Andesine, 67, 68, 70 
Andesite, hornblende, 67 
Anglesey, 39 
Ankerite, 64 
Annelid-tubes, 20 
Anorthite, 14, 30, 68 
Anorthoclase, 61 
Anthocyrtis, 56 
Anticlinal arches, 40 
Antilles, 56 
Antrim, xxi, 50 
Apatite, i, 8, ii, 12, 15, 16, 23, 24,37,38, 

42, 45, 46, 49, 51, 53, 59, 60, 65, 6770 
Apophysis, 65 
Aragonite, 18, 72 
.Argillaceous, 44, 52 
Argyllshire, 42 

Arm o'Grain, i 


Arran, 33, 61 

Arthur's Seat, 13 

Artificially indurated rocks, xxi 

Artists' saucers, ix 

Assouan, 49, 65 

Astromma, 56 

Astrorliizidae, 5 

Atlantic, xix, 4, 56 

" Augen-structur," 52, 54 

Augite, i, 2, 79, 1316, 23, 24, 37, 

4 1 43 45 4 6 49. 57. 5 8 61, 6568 ; 

picrite, 7 ; syenite, 49 ; trachyte, 46 
Austria, 48 
Authigenous, 19 
Avon, 1 8 

Bagshot-sands, xix 


Balsam, Canada, vi, vii, ix, x, xii, xx 

Barbados, 48, 56 

Bargate-Stone, 32 

Barrow on-Soar, 38, 55 

Basalt, 13, 45 

Basaltic hornblende, 9, 23, 24 

Basic syenite, 42 

Bassenthwaite, 34 

Bastite, i, 2, 30, 43 

Batrachospermum, 62 

Bavaria, 44, 57 

Bawden Castle, 65 


BEALE, xxv 


Bees'-wax, vi 

Belonite, 61 

Benzol, ix, xvi, xvii, xxiii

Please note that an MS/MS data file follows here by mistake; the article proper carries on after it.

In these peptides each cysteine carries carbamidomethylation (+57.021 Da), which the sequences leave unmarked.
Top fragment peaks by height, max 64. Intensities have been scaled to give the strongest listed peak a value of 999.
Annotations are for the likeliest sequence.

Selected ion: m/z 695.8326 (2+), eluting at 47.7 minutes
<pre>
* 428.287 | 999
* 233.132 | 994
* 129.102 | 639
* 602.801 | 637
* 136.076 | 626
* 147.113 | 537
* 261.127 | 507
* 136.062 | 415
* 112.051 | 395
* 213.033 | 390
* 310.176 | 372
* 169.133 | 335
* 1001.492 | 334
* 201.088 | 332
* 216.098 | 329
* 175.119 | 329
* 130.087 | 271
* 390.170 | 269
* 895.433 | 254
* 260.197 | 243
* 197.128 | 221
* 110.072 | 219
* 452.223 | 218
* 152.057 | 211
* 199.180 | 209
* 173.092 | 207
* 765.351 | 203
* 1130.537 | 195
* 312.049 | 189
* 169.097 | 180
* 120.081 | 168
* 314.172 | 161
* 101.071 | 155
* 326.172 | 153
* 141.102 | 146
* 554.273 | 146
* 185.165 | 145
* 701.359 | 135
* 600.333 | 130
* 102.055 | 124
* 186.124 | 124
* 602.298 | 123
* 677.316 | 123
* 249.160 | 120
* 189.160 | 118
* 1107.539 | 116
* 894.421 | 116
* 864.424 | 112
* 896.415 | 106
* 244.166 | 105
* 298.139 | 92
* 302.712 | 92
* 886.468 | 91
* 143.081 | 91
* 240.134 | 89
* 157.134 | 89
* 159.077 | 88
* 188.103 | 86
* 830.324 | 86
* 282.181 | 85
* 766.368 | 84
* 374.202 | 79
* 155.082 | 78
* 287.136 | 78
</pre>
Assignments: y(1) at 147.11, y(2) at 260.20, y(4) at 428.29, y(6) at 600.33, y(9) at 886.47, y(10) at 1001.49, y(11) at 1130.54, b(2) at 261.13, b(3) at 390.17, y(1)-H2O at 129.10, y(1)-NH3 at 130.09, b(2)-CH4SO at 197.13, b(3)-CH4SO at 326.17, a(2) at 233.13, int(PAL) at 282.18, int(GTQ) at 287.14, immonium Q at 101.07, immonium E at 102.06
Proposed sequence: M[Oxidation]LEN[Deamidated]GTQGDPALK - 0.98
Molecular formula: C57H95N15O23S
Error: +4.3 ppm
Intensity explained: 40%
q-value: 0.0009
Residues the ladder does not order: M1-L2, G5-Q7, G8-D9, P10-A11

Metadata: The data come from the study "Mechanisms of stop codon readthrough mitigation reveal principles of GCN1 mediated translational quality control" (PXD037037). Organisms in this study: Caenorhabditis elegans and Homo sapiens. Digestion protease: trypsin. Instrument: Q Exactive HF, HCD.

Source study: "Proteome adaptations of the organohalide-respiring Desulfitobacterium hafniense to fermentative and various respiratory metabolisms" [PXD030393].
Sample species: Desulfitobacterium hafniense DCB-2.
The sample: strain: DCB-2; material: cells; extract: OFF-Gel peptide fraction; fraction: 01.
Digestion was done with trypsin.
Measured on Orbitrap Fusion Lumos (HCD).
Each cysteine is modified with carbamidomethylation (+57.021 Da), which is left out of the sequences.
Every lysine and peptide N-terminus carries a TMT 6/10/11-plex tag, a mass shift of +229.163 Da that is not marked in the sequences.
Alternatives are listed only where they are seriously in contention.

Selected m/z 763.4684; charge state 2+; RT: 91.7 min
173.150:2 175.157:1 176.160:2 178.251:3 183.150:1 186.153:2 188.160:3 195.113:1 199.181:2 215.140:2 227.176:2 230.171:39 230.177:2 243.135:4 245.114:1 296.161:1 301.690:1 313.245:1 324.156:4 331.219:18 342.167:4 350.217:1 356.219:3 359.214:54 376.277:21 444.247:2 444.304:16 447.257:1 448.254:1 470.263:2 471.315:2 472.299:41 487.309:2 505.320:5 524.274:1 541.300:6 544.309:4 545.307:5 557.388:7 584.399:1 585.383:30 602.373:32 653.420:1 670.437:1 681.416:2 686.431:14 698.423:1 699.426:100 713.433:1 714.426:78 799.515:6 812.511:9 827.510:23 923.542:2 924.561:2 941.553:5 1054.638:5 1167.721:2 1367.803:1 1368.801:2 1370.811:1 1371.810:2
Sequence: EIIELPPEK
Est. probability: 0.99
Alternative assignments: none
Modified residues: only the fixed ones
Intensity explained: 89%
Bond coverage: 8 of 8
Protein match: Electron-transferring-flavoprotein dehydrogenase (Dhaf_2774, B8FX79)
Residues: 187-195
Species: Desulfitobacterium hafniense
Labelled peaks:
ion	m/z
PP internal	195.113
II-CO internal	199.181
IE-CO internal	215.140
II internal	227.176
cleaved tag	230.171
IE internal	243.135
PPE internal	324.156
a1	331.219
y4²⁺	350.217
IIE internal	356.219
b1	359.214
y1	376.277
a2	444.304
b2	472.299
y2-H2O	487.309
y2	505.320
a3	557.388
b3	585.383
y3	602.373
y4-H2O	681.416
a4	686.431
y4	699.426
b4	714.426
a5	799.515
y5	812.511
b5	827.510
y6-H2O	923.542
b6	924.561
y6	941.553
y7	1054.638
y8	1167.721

BERRY, 66 

BERWERTH, 34, 46, 47 

Bethesda, xxii, 52 

Bicarbonate of soda, xix, 5 

Binary granite, 35 


Che CuKiiuetb Centurp fltlas or 

Biotite, 3, 7, 1012, 23, 24, 30, 34, 35, 38, 
41, 42, 44, 49, 5154, 57, 60, 6570 

Birchwood Park, 63 

Bissex Hill, Barbados, 22 

Black cement, xvi, xvii 

Black garnet, 27, 28, 51 

BLAKE, 39 


Bones, xxiii, xxiv 

Bonn, 67 

BONNEY, 20, 30, 33, 36, 38, 41, 43, 60, 62, 
64, 65, 66, 70 

Book-boxes, xxiv, xxviii 

Bookcase, Globe- Wernicke, xxiv 

BORICKY, 26, 41 

Borolan, Loch, 51 

Borolanite, 51 

Boron, 60 

Bottle for Canada balsam, x, xvi, xvii 

Boundary intergrowths, 49 

Brachiopods, 17, 18, 32, 40, 72 

Bradgate Park, 65 

BRADY, 22, 72 

Brandy Gill, i 

Breccias, ii 


Brine-cavities, 35 

Bristol, 17 

Brittany, 34 

Brodick, 33 


BRONN, 56 

Bronzite, 43 

Brucite, 64 

Brunswick black, xvii 

Brushes, ix, xvi, xxvi 

Bryozoa, 18, 32, 40 

BUCK, VON, 67 


Burgundy pitch, vi 

Burnt Hill, Barbados, 56 

BURY, MRS., 56 


Bytownite, 14 

Cadgwith, 43 

Calcareous binding, 21, 63 ; mud, 71 

Calciferous sandstone, 14 

Calcite, 16, 18, 23, 32, 34, 38, 40, 48, 63, 

64, 66, 71, 72 ; mosaic, 32, 40